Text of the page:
Once in service with the units, the LaGG-3 was widely used in the early phases of the war against the Germans, especially on the Finnish front, and its performance proved to be satisfactory. However, the aircraft never possessed the characteristics of an interceptor that had been planned in the original project. Nevertheless, it was used with success in bomber escort duty, ground attack, and target attack against the least dangerous of the formidable German fighters, such as reconnaissance planes and bombers. Moreover, the LaGG-3 proved to be extremely versatile and reliable. Its typical armament included a 20 mm cannon that fired through the propeller hub and two 12.7 mm machine guns, while under the wings supports were planned for light bombs or rockets. Up to August 1942, a total of 6,528 LaGG-3s came off the assembly lines, a remarkable number considering the unexceptional performance of the aircraft.

In the course of production numerous other experimental prototypes were completed, built with the aim of improving the aircraft's characteristics. Lavochkin, in particular, dedicated himself to the task of perfecting it. Following a series of failed attempts, success was achieved when a radically new engine became available. This was the Shvetsov M.82 radial engine and, once it had been fitted on the LaGG-3, it transformed it into a first-class aircraft, the LaGG-5 of 1942, one of the best Soviet fighters of the entire war.

Mikoyan Gurevich MiG 3
The MiG-1 was the first Soviet fighter of World War 11 and the first to bear the "signature" of Artem lvanovich Mikoyan and Mikhail Lossipovich Gurevich, two designers who were to become world famous. Even today, despite the death of Mikoyan in 1970, and that of Gurevich in 1976, the designation MiG continues to be used to identify the most advanced Soviet combat aircraft, in remembrance of the partnership between the two great technicians, which originated in 1938, immediately prior to the outbreak of war.

In that year, Mikoyan and Gurevich began their long association with the intention of building a single-seater interceptor developed around the large and powerful Mikulin AM-35, a 12-cylinder Vee engine capable of generating 1,200 hp at 19,735 ft (6000 m) and 1,350 hp at takeoff. Two projects were completed, although only work on the second went ahead designated MiG-1, it was a small, slim low-wing monoplane, with retractable landing gear. Its airframe and covering were composite, wood and metal. In practice, it was the smallest and most compact airframe that could be created around the heavy engine, one of the most powerful in its category in the world at the time.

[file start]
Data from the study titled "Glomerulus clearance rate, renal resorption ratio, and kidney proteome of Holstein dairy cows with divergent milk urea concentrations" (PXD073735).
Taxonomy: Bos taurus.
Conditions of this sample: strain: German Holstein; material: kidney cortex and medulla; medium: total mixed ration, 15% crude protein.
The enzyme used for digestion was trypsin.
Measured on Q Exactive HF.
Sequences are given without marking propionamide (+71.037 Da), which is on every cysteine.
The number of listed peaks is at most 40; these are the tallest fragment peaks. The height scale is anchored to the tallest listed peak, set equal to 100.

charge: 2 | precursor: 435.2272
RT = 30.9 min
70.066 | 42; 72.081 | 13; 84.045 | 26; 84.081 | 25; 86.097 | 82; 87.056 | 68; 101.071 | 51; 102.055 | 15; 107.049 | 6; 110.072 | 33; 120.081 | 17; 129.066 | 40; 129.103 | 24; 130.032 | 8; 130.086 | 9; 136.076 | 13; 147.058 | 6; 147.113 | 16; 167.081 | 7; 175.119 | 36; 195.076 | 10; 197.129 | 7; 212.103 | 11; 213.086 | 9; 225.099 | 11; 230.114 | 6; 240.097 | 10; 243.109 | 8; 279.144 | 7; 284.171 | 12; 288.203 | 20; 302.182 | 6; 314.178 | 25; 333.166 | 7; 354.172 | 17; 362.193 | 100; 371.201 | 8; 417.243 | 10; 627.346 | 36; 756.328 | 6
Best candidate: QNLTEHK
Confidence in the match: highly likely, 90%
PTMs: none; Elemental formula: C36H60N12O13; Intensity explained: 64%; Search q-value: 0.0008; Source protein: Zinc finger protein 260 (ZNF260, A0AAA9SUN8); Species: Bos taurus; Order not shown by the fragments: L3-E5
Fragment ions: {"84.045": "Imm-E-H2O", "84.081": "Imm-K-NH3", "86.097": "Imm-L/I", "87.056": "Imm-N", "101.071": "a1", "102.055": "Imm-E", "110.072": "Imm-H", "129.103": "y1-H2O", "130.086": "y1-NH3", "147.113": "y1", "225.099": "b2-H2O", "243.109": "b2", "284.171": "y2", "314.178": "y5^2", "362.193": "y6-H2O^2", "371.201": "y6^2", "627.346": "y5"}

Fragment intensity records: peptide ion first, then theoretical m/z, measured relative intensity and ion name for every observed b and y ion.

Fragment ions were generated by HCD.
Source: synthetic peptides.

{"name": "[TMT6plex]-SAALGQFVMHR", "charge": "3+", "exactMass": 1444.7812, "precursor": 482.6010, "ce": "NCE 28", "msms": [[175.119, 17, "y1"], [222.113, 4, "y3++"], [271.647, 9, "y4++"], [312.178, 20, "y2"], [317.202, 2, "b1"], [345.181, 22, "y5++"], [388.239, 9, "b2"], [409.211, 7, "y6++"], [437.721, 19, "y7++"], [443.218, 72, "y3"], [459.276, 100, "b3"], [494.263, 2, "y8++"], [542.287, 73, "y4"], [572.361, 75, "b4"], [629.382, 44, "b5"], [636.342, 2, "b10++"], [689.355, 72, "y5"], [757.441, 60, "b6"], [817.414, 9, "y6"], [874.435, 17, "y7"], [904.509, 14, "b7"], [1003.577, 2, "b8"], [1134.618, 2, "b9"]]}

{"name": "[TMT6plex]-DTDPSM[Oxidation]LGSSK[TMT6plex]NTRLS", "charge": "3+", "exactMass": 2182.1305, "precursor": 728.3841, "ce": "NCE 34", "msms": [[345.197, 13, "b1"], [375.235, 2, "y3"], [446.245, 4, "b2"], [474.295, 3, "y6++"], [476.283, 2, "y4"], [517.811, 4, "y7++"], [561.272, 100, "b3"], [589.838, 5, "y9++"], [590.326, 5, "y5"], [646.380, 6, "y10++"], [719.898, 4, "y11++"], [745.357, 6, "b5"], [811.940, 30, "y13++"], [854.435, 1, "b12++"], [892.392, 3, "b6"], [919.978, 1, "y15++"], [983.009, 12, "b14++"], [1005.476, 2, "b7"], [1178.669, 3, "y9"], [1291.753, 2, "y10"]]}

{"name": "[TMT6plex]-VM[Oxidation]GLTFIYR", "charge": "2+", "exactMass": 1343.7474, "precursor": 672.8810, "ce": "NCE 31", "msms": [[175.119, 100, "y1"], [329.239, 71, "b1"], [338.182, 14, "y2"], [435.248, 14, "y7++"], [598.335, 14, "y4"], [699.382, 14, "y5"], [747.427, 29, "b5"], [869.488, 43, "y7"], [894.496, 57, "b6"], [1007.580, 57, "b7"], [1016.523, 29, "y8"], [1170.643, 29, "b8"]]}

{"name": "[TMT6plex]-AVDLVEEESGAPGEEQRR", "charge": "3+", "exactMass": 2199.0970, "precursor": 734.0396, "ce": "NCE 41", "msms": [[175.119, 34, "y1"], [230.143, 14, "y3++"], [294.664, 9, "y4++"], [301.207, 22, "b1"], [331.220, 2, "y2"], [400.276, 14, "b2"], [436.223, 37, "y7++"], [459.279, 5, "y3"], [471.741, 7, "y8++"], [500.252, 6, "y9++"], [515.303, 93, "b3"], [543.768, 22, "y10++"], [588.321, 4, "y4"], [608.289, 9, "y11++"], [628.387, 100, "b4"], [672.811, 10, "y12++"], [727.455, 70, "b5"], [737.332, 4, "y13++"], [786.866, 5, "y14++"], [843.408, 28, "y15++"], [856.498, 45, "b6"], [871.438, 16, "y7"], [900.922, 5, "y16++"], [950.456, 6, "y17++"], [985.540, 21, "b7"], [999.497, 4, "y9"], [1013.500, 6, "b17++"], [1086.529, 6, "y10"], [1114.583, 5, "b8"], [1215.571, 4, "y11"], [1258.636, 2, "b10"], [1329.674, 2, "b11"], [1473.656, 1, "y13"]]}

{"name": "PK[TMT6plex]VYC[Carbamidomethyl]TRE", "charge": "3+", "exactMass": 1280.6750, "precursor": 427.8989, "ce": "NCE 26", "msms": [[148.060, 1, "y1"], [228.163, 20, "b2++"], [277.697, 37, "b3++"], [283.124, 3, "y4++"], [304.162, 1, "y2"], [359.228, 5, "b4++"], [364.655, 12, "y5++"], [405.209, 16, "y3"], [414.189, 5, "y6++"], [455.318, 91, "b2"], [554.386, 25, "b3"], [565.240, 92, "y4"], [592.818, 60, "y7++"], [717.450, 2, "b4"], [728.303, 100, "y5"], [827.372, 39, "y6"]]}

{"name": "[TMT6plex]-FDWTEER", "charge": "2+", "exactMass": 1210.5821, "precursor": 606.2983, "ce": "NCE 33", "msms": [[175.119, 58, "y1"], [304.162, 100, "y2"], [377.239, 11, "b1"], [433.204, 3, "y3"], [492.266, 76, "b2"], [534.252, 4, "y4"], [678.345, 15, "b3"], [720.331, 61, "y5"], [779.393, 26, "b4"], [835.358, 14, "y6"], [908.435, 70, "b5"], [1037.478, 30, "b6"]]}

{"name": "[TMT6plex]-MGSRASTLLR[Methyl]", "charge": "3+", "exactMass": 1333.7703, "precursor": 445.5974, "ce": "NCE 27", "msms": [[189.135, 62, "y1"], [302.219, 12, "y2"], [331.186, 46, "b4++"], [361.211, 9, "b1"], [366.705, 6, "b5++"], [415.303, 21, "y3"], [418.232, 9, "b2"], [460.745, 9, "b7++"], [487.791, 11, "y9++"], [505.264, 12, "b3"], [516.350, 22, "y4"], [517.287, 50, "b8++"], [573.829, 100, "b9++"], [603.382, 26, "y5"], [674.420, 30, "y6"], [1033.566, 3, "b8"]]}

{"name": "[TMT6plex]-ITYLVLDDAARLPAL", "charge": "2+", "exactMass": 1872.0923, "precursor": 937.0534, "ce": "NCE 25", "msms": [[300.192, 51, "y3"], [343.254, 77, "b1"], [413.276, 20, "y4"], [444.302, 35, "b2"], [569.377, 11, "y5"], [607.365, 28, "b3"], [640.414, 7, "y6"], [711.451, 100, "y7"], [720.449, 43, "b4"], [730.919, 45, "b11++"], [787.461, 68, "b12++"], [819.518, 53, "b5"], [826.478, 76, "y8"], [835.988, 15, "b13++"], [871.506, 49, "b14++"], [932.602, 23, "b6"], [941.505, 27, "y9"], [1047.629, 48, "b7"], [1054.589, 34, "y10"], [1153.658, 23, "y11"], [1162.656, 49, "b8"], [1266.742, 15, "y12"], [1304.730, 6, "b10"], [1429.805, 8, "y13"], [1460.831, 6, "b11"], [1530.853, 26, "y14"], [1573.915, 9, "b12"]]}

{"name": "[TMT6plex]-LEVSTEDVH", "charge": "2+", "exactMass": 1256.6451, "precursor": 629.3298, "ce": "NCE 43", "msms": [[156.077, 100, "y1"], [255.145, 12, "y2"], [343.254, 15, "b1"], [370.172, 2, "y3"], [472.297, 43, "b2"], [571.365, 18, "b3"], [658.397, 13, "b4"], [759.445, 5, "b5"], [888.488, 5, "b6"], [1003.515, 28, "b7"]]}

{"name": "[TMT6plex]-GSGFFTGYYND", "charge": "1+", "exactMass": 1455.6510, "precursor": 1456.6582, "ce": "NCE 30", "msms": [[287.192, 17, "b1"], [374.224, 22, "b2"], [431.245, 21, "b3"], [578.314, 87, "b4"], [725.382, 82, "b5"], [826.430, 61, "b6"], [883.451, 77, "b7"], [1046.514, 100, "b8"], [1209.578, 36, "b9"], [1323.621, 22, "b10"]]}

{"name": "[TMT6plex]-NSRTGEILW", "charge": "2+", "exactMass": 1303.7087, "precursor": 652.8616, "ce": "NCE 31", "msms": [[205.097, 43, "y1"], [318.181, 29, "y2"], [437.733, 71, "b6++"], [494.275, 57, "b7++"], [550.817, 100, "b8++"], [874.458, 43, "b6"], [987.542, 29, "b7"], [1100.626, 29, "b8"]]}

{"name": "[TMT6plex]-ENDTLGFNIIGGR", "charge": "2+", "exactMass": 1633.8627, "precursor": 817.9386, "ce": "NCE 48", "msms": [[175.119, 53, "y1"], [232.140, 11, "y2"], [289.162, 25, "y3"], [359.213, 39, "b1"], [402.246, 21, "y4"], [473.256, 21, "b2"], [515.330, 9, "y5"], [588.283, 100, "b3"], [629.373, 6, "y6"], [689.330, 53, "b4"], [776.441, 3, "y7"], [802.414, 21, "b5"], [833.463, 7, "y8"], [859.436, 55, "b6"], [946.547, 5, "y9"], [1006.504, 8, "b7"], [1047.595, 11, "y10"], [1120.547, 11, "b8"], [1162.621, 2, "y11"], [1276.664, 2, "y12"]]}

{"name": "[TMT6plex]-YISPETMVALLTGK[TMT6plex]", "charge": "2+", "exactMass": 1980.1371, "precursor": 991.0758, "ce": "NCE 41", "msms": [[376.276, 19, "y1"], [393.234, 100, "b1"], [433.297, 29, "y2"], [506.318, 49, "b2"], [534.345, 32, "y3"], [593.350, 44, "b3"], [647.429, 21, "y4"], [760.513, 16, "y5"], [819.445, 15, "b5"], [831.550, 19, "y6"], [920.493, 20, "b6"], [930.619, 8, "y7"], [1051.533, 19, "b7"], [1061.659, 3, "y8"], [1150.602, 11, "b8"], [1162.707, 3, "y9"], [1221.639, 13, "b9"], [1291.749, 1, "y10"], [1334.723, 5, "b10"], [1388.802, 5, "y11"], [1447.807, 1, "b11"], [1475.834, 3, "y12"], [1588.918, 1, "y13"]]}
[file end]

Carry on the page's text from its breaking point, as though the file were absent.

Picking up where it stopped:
The prototype, redesignated 1-200, was completed in only four months, and it made its maiden flight on April 5, 1940. During initial flight testing the aircraft proved to have an excellent performance as far as speed was concerned, touching 403 mph (648.5 km/h) at 22,640 ft (6,900 m) on May 24. Mass production was launched immediately, although the fighter was not without faults. The principal ones were its lack of manoeuvrability, its negative characteristics in flight (due to the excessive weight of the wings), its limited range, and a lack of protection and armament.

These problems caused production to be limited to 100 aircraft and led the designers to develop a new version. This was designated MiG-3 and began to reach the units at the beginning of 1941, proving to be greatly superior to the previous aircraft. In particular, its overall aerodynamic characteristics had been improved, larger fuel tanks were installed, in the cockpit the pilot's seat and the canopy were modified, the engine was rendered more powerful, due also to the installation of a new propeller.

In combat the MiG-3 displayed its potential to the full, proving capable of giving the best of its performance at altitudes over 16,450 ft (5,000 m), where it was able to compete on equal terms with the best adversaries. However, at lower altitudes there was a noticeable decrease in the fighter's overall performance and in its manoeuvrability that placed it in inferior conditions. The aircraft's armament constituted another weak point. The two 7.62 mm machine guns and the single 12.7 mm machine gun and the 440 lbs (200 kg) of bombs were clearly not enough. Various experiments were attempted to remedy this, but the use of heavier weapons seriously penalized the aircraft's qualities.

However, the MiG-3 always remained a transitional aircraft, while the Soviets were awaiting more modern and effective products (like the Yakovlev and Lavochkin fighters) with which they finally succeeded in gaining overall superiority compared to the Luftwaffe. Production of the MiG-3 was suspended in the spring of 1942, when building of the AM-35A engine ceased after it had made way for the more powerful AM-38, destined for the llyushin 11-2. A total of 3,322 were built, in addition to the 100 MiG-1s. However, Mikoyan and Gurevich's fighter remained in front-line service until the final months of 1943, and it was subsequently relegated to secondary roles.

The MiG-1 had a number of short-comings with the result that only about 100 examples were built. The worst of these faults being stability, short range and vulnerability to combat damage, which resulted in modifications that produced the MiG-3. They included aerodynamic refinements, the outer wing panels having increased dihedral, greater fuel capacity, increased armament and armour protection.

The MiG-3 was no match for German fighters at low levels (below 16,405 ft or 5000 m), as a result an attempt was made to improve performance by incorporating the Shvetsov M-82 (later ASh-82) radial engine.